By DEBORAH CIRCELLI
DELAND -- The stomach scars are long and deep when Kevin Cushing lifts his shirt and reveals one of the lowest points in his life.
He's physically healed from three self-inflicted shotgun blasts five years ago but still on the mend from the addictions that drove him to maim himself. The habits he couldn't quit after almost dying are why he'll live for six months at Serenity House's newest treatment facility west of Daytona Beach.
Cushing, an electrician with his own business for 10 years, said he was spiraling out of control on crack cocaine and other drugs and doesn't remember pulling the trigger or the pain that followed.
He woke up days later in intensive care with his family standing over him. He said he lost his spleen, part of his stomach and three ribs. Doctors thought he would die.
"It haunts me -- the misery of knowing I did that kind of thing to myself," Cushing, 48, said this past week while at the new 76-bed facility. "It took me out of the real world, and I didn't even know I did it because of the alcohol and drugs."
Cushing is one of 20 who have moved into the Hugh West building since it opened last month. Clients with substance abuse and mental health problems are treated there.
He counts himself as one of the lucky ones because the agency has a waiting list of 70 people and future funding for indigent clients is in question because of state budget problems.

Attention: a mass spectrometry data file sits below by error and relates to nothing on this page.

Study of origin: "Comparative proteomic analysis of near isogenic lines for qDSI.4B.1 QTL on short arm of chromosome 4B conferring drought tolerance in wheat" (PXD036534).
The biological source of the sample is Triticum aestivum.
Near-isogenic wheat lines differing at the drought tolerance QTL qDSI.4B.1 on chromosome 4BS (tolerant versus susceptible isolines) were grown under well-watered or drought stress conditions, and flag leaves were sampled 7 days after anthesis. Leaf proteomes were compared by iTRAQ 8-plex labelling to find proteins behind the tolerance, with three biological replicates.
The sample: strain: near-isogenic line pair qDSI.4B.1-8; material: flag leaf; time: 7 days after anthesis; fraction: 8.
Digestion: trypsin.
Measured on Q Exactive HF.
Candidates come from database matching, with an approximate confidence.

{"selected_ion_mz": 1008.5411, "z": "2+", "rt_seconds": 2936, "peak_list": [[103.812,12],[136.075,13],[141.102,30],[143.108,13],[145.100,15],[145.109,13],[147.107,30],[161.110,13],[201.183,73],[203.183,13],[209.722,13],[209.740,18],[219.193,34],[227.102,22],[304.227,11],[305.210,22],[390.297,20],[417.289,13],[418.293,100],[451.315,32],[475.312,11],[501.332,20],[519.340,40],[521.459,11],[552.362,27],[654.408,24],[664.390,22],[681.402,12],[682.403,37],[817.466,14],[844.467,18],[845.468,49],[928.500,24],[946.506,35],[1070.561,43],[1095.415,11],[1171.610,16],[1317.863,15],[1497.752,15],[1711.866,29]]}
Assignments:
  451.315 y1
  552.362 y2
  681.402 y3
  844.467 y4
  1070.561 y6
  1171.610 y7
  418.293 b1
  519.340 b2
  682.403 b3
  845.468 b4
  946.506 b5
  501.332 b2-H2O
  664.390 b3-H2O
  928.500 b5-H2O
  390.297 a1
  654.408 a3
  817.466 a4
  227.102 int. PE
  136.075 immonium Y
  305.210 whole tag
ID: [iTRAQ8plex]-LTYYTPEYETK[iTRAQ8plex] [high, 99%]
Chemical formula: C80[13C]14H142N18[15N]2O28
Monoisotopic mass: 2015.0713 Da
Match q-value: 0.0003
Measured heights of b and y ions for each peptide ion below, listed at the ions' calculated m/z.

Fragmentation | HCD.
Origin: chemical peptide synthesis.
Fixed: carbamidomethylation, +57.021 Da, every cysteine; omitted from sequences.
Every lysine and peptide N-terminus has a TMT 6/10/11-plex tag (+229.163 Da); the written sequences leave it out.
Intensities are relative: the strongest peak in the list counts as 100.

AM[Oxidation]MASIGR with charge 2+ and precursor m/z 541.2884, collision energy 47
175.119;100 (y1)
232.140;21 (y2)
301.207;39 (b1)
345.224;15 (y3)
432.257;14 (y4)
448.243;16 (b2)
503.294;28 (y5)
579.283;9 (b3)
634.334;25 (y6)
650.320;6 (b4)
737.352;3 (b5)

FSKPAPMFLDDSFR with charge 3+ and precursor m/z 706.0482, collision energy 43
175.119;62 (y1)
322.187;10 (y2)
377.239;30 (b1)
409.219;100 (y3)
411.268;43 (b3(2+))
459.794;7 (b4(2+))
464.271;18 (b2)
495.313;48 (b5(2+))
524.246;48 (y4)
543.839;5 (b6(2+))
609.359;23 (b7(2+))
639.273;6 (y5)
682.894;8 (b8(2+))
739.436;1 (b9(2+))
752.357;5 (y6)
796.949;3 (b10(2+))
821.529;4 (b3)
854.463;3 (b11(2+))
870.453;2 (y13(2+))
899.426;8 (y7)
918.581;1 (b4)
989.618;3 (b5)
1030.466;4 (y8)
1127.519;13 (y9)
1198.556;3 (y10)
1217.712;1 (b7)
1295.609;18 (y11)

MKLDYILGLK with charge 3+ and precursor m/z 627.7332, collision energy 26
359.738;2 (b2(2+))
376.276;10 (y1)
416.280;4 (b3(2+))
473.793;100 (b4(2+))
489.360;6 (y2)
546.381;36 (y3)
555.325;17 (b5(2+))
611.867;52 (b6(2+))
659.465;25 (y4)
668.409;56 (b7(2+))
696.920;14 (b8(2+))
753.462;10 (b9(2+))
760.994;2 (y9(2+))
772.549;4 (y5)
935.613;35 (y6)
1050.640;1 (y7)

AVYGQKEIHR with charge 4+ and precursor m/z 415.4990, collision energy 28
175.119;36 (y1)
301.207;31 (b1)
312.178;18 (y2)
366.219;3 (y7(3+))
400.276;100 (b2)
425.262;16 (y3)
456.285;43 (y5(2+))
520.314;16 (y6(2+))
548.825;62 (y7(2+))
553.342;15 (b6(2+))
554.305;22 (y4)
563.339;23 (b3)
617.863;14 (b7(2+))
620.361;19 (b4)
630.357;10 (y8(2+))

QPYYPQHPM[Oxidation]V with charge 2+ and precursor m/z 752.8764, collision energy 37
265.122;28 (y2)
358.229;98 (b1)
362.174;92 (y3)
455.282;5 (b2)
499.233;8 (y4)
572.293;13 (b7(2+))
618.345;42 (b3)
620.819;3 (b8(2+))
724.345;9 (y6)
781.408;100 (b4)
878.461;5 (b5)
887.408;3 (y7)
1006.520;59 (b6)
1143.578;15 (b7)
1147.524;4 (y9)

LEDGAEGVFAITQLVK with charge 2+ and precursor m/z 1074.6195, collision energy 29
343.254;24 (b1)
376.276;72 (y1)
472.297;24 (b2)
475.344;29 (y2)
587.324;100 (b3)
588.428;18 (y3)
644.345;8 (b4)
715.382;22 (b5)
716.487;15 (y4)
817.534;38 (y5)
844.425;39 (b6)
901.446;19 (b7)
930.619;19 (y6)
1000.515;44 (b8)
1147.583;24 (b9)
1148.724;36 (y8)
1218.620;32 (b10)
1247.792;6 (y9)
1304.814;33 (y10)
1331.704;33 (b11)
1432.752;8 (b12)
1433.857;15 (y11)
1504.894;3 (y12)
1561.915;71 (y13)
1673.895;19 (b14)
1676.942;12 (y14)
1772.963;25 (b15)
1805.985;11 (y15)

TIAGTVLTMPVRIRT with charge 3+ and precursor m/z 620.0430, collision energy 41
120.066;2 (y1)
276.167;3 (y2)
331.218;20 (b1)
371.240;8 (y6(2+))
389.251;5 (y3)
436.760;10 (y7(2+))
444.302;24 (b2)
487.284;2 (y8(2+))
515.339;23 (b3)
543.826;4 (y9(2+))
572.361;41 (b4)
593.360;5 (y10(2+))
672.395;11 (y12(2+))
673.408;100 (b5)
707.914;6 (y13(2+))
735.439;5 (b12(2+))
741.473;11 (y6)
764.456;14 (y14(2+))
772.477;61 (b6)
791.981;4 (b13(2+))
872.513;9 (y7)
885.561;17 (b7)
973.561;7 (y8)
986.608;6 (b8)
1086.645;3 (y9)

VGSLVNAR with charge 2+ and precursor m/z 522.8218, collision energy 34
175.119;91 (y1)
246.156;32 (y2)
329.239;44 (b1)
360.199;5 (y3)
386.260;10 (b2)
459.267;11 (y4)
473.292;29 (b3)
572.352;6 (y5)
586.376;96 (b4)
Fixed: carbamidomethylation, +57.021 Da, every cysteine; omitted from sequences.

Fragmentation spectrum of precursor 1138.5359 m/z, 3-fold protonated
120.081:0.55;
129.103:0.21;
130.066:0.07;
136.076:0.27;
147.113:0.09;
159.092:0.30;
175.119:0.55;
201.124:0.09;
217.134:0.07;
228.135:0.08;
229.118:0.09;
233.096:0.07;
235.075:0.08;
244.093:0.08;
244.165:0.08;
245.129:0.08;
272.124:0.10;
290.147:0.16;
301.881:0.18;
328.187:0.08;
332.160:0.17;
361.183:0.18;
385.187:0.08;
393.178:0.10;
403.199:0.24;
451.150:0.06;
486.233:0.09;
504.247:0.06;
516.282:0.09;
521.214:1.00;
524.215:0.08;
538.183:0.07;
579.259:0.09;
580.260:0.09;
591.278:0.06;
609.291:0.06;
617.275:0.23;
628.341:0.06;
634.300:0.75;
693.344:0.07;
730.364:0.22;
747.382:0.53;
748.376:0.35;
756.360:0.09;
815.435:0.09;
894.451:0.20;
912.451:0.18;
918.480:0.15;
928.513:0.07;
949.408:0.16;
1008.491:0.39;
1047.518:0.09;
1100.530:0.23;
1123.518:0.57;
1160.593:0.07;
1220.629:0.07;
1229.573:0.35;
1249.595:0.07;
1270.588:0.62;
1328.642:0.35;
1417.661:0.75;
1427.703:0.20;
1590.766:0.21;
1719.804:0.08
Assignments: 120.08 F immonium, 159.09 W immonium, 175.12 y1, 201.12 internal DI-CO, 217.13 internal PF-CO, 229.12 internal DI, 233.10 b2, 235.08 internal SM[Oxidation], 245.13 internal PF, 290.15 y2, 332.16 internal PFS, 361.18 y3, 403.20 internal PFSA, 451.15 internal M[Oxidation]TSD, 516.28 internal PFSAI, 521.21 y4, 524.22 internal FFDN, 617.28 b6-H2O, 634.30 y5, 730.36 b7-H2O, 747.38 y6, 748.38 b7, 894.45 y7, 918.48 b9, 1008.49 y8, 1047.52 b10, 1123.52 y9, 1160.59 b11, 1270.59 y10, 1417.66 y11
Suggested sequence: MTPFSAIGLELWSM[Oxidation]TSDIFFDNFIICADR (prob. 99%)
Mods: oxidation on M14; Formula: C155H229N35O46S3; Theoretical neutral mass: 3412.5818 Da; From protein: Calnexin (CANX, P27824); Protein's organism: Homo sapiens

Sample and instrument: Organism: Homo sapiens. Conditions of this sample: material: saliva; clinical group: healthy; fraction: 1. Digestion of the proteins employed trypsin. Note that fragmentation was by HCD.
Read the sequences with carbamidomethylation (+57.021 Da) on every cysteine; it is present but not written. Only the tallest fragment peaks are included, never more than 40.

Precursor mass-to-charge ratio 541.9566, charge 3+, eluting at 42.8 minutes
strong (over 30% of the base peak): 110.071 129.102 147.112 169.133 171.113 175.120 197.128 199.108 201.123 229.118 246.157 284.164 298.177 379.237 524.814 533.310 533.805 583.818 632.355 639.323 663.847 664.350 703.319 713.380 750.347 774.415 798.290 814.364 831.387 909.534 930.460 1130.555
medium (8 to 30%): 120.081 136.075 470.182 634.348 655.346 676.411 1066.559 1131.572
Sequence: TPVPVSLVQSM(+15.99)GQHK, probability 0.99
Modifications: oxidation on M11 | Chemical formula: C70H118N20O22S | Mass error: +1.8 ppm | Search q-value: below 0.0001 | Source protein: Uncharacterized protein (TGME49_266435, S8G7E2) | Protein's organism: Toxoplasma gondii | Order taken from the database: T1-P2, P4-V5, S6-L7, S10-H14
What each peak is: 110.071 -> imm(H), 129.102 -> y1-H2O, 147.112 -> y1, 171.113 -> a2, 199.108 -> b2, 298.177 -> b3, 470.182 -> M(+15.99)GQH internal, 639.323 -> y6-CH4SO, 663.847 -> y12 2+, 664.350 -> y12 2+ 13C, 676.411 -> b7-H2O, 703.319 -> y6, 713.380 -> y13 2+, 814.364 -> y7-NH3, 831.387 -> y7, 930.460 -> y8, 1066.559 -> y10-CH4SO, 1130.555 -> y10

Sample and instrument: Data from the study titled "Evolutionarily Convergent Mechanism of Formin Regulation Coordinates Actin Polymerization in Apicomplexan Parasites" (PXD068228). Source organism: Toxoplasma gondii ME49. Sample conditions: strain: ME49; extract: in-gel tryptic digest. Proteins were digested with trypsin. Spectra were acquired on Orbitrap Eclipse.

Serenity House and Stewart-Marchman Center, the area's largest substance abuse treatment providers, are adding more beds but worry who will pay to fill them.
Bill Janes, the assistant secretary of substance abuse and mental health at the state Department of Children & Families, is seeking an extra $10 million for treatment statewide, but with the state's shortfall and local government's struggling, he said services could be cut.
Gov. Charlie Crist is expected to release his budget proposals to legislators by Feb. 4.
Serenity House, which primarily serves uninsured clients such as Cushing, will have 30 beds vacant at other sites in the next month after some current clients are moved into the new facility, which was bought by the county from Act Corp.
Randy Croy, executive director of Serenity House, hopes for state and veterans' funding to fill vacant beds.
Stewart-Marchman Center is requesting $1 million from the Legislature to help fund a new 100-bed Bunnell treatment center expected to open at the end of the year. Half of the beds at the Vince Carter Sanctuary in Bunnell will be for indigent clients and the other for people with insurance or other private funding.
Stewart-Marchman officials said they may look at doing less residential treatment for indigent clients and more outpatient, which is less costly though not as effective.
"This is a big problem for us on the horizon," said Chet Bell, CEO of Stewart-Marchman.
The agency is trying to get businesses and individuals to sponsor rooms and wings to help with funding needs at the new facility.
"One option is always to padlock (part of the facility) until we can afford to operate it," said Ernest Cantley, president of the Stewart-Marchman Center.
The state is dealing with projected tax shortfalls of nearly $2.5 billion over two years because of the troubled housing market and other economic problems.
"It's going to be a very down year ," said Sen. Evelyn Lynn, R-Ormond Beach. "We're going to have to work together to hurt people as little as we can."
Janes, who is also director of the state Office of Drug Control, said he and DCF Secretary Bob Butterworth are doing what they can to "protect critical services."
"We have got to support substance abuse funding," Janes said. "If we don't treat the addiction and give (people) life skills, they will continue to use drugs and commit crimes and the cost to our communities and state are just repeated."